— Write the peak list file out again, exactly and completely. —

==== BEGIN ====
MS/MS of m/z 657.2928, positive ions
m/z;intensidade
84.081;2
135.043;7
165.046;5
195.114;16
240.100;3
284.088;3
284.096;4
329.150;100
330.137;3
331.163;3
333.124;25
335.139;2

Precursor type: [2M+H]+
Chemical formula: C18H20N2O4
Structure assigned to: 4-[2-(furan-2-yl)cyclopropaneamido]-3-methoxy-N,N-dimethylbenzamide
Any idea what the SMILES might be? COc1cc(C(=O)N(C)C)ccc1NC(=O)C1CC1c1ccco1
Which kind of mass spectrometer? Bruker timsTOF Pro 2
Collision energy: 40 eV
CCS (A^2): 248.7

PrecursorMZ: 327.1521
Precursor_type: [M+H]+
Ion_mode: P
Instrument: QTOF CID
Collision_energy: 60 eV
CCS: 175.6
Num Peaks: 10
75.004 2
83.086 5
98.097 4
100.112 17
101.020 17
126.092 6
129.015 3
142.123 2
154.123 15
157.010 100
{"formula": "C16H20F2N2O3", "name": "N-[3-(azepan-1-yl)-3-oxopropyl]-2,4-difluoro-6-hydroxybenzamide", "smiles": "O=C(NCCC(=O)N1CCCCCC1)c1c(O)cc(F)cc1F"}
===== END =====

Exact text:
MS/MS of m/z 657.2928, positive ions
m/z;intensidade
84.081;2
135.043;7
165.046;5
195.114;16
240.100;3
284.088;3
284.096;4
329.150;100
330.137;3
331.163;3
333.124;25
335.139;2

Precursor type: [2M+H]+
Chemical formula: C18H20N2O4
Structure assigned to: 4-[2-(furan-2-yl)cyclopropaneamido]-3-methoxy-N,N-dimethylbenzamide
Any idea what the SMILES might be? COc1cc(C(=O)N(C)C)ccc1NC(=O)C1CC1c1ccco1
Which kind of mass spectrometer? Bruker timsTOF Pro 2
Collision energy: 40 eV
CCS (A^2): 248.7

PrecursorMZ: 327.1521
Precursor_type: [M+H]+
Ion_mode: P
Instrument: QTOF CID
Collision_energy: 60 eV
CCS: 175.6
Num Peaks: 10
75.004 2
83.086 5
98.097 4
100.112 17
101.020 17
126.092 6
129.015 3
142.123 2
154.123 15
157.010 100
{"formula": "C16H20F2N2O3", "name": "N-[3-(azepan-1-yl)-3-oxopropyl]-2,4-difluoro-6-hydroxybenzamide", "smiles": "O=C(NCCC(=O)N1CCCCCC1)c1c(O)cc(F)cc1F"}